When Lea County rancher Matthew Sewalt transported by train his cattle to Nebraska pastures in 1918, he used rail cars from Seagraves, Texas, to Lubbock and then on to Kansas City, Mo., the city on the borders with Missouri, Kansas, and not far south of pastures in Nebraska.
Sewalt probably was unaware of what had been happening in Kansas City at the time he left on the train, or if he was aware of it perhaps he did not think of what was happening there as such a big deal.
Seagraves, fifty miles or so from his ranch, had become a cattle-shipping center in 1917 after Santa Fe Railway had built an extension to Lubbock, but when Sewalt’s ride ended for him he found himself in another center of activity, a ground zero of an epidemic of influenza. That pandemic killed over 50 million worldwide, and some historians believe it started at the U.S. Army’s Fort Riley, Kansas, west of Kansas City.
Sewalt died of the flu on Nov. 7, 1918 in KC’s Christian Church Hospital. His daughter Marjorie Waits wrote of him that at age 45 he was in the prime of his life, and “he was just beginning to fulfill his potentiality, and one can only conjecture the changes in the community and in my mother’s and my lives had he lived.”
Marjorie was only two years old when her father died, and when she wrote those words in her 50s, you can hear in her words the pain of a woman who had gone most of her life without a father.
Marjorie was absolutely right in thinking that if Matthew had not passed away, he would have had a tremendous impact on Lovington and Lea County. We know that because he already had impacted the community positively in many ways.
He was a prominent rancher and businessman, and here is how Lea historian Gil Hinshaw described him:
“Lovington residents who knew Matthew Sewalt considered him a remarkable man. In many respects, he was a frontier individual ahead of his time — an educator, inventor, rancher, cowboy, investor, and community developer.”
Born in Fluvana, Texas, north of Snyder, he taught school in Malaga, N.M., near Carlsbad, then took employment on a ranch. Working first as a cowboy, he became a ranch manager, then a part owner, before he bought his own ranch off of the caprock west of Lovington.
He married Clara Creighton of Lovington and built the house in town he expected to use as a home which would allow his daughter to go to school in town. He had invested in a new two-story hotel, the Commercial Hotel, in town, and things were looking so good, he must have been a happy man when he arrived in Kansas City to tend his herd of cattle.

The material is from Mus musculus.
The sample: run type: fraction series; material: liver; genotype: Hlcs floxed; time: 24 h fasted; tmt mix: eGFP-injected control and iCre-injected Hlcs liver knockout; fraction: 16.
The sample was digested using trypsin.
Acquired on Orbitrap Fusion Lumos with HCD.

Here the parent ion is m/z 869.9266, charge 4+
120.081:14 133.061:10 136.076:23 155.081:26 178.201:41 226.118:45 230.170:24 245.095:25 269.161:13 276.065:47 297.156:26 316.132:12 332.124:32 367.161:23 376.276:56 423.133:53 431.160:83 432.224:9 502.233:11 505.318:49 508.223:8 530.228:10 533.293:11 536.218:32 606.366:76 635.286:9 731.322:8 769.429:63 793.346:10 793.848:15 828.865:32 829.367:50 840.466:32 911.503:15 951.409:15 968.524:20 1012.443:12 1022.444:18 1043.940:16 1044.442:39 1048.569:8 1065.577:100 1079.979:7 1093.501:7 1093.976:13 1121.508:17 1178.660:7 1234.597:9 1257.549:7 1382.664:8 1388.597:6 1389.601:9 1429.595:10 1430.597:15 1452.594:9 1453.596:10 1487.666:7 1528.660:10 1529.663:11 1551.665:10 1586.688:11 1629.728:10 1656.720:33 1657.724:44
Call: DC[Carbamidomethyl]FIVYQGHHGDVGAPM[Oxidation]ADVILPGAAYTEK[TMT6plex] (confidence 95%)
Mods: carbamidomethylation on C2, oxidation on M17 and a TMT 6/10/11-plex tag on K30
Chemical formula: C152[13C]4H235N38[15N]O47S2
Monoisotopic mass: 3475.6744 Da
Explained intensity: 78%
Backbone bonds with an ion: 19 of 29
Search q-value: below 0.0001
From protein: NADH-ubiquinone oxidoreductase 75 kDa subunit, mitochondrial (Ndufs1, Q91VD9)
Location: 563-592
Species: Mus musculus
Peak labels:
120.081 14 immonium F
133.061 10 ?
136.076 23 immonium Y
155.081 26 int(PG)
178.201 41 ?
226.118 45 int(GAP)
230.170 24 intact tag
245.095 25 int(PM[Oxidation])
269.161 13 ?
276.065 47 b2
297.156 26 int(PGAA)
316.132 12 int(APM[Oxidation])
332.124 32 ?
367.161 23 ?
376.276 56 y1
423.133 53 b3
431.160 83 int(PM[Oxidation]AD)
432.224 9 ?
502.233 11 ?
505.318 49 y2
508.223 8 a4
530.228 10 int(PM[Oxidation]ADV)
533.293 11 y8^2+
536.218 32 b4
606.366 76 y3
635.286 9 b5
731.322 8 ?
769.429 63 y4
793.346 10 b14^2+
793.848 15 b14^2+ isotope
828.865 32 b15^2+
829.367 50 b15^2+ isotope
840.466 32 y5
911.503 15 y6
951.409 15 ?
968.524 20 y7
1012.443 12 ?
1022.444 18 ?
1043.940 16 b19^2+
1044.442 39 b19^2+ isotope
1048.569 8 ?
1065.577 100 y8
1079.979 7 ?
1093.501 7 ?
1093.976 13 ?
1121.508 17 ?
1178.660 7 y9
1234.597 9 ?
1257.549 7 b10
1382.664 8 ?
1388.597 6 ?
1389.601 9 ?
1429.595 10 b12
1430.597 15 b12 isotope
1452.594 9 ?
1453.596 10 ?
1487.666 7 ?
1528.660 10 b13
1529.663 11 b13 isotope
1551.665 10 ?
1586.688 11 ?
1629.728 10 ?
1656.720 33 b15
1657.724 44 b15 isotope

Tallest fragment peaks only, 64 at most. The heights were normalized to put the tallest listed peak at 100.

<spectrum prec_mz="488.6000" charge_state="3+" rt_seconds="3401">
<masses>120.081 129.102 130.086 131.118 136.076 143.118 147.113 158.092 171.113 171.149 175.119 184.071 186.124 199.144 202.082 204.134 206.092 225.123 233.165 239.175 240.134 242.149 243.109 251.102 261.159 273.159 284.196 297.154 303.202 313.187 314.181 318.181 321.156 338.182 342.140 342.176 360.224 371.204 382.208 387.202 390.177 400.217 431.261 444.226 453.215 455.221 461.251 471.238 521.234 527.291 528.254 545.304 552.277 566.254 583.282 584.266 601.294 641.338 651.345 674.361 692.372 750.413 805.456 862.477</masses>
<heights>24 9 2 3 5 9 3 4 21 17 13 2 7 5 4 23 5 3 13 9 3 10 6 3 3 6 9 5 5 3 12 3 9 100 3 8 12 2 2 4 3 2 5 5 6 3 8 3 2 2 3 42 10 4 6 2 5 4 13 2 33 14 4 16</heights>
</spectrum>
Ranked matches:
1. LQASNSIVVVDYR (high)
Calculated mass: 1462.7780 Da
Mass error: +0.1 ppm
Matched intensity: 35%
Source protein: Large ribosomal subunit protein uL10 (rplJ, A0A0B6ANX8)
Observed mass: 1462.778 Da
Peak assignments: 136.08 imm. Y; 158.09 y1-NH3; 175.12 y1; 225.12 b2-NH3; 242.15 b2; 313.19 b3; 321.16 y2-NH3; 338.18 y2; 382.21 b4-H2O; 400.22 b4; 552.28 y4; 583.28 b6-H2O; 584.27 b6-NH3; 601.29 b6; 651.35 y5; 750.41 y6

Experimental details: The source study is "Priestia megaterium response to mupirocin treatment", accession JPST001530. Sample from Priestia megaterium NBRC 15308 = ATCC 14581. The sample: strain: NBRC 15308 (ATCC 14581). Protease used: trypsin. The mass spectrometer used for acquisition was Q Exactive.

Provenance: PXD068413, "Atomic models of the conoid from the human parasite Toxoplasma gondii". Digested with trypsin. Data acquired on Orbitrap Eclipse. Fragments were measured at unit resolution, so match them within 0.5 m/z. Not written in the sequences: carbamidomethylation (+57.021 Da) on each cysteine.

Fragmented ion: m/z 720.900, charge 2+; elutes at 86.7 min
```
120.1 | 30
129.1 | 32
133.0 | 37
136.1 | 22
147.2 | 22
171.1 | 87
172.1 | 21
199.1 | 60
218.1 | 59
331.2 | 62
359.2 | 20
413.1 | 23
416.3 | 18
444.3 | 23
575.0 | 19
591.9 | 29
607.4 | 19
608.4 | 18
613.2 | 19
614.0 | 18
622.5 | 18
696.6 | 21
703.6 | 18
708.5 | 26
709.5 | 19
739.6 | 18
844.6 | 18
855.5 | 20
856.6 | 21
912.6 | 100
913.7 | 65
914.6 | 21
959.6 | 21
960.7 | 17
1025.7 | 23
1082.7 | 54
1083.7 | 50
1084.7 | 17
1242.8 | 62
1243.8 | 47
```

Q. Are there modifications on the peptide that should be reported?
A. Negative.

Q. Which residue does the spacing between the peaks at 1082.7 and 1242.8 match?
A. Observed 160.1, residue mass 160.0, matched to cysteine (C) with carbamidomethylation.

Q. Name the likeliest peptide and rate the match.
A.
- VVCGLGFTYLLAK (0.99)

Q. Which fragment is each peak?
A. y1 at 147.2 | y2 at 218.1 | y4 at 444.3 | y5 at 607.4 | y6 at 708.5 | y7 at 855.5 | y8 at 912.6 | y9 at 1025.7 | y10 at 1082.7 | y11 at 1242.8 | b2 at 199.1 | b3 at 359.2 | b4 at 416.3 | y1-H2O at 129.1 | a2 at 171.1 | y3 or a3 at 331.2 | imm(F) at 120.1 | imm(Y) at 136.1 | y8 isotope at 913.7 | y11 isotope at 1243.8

Just a couple of weeks ago, on March 15, 2020, the Kansas City Star newspaper published a story that described in gruesome detail what life was like in 1918-1919 in Kansas City when Sewalt came to town and the flu marched the city like a monster on the loose. The headline read, “How KC’s response to the 1918 flu pandemic caused needless deaths.”
The story was written to help guide Americans in our current COVID-19 pandemic, and the story exhibited headlines and news quotes from the Kansas City Star published during the 1918 pandemic. The story described in detail what happened in the city in October and November 1918 during the days in which Sewalt arrived, was hospitalized, and died: “The so-called Spanish influenza had been ravaging the city since late September. Hundreds in town were sick and dying of ‘the purple death.’ Over the next 27 weeks, the flu would kill an estimated 2,300 people in Kansas City, giving it a mortality rate greater than New York, Chicago, Cleveland, Detroit and even St. Louis, a city with more than 2.5 times Kansas City’s population at the time.”
Here is a passage from the story describing the origin of the pandemic:
“The exact source of the Spanish flu is unclear, but some have come to believe that it should have been called the Kansas flu. It’s thought to have taken root in early March 1918 among World War I soldiers at Camp Funston, part of Fort Riley in Geary and Riley counties.”
And here is a passage describing what some of the stricken individuals experienced: “This influenza was violent. …. This influenza killed…. No mere cold, the flu caused a swift and wrenching death, with a killing rate 25 times higher than milder forms. In hours, healthy individuals could go from having what seemed like a cough to developing pneumonia that engorged the lungs with fluid, then blood.
“Violent hacking contorted bodies as victims struggled to breathe. With lungs filled to uselessness, oxygen disappeared and victims quickly turned blue, the ‘purple death.’ First the mahogany patches rose near the cheekbones and ears; then they spread across the face.”
We have no specific descriptions of Sewalt’s final days and hours, but given these accounts of the deaths of all those around him in Kansas City, it is certain that he must have suffered much.
And of course his family suffered in that they were not with him in his final hours. The death of this healthy, middle-age rancher would have been a surprising and shocking experience for his family and for his friends and neighbors in Lovington and Lea County.
World War I was brought home to frontier Lea County when young men from this corner of the state went off in 1918 to fight and die in Europe.
The pandemic flu of 1918-1919 was something else that brought isolated Lea into the mainstream of contemporary life. In addition, Matthew Sewalt‘s death by flu demonstrated that Kansas City was not all that far away up the plains from Lovington.
Jim Harris is the executive director of the Lea County Museum. He can be reached at 575-396-4805.